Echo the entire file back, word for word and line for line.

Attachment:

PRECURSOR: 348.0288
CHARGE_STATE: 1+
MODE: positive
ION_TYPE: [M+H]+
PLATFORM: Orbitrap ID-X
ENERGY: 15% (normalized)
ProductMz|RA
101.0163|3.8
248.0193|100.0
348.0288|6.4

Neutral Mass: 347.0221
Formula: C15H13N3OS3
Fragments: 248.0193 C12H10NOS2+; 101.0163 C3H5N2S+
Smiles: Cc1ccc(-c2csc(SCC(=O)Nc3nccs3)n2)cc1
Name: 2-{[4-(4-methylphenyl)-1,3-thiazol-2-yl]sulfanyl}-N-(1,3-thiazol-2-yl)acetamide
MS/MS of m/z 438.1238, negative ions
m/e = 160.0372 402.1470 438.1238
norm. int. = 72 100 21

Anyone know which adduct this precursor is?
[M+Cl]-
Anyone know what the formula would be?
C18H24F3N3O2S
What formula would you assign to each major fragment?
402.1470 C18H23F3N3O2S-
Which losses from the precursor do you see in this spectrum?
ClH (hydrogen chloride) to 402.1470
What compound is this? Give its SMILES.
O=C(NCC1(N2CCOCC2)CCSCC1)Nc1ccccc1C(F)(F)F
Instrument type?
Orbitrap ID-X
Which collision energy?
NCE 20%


PRECURSOR: 348.0288
CHARGE_STATE: 1+
MODE: positive
ION_TYPE: [M+H]+
PLATFORM: Orbitrap ID-X
ENERGY: 15% (normalized)
ProductMz|RA
101.0163|3.8
248.0193|100.0
348.0288|6.4

Neutral Mass: 347.0221
Formula: C15H13N3OS3
Fragments: 248.0193 C12H10NOS2+; 101.0163 C3H5N2S+
Smiles: Cc1ccc(-c2csc(SCC(=O)Nc3nccs3)n2)cc1
Name: 2-{[4-(4-methylphenyl)-1,3-thiazol-2-yl]sulfanyl}-N-(1,3-thiazol-2-yl)acetamide
MS/MS of m/z 438.1238, negative ions
m/e = 160.0372 402.1470 438.1238
norm. int. = 72 100 21

Anyone know which adduct this precursor is?
[M+Cl]-
Anyone know what the formula would be?
C18H24F3N3O2S
What formula would you assign to each major fragment?
402.1470 C18H23F3N3O2S-
Which losses from the precursor do you see in this spectrum?
ClH (hydrogen chloride) to 402.1470
What compound is this? Give its SMILES.
O=C(NCC1(N2CCOCC2)CCSCC1)Nc1ccccc1C(F)(F)F
Instrument type?
Orbitrap ID-X
Which collision energy?
NCE 20%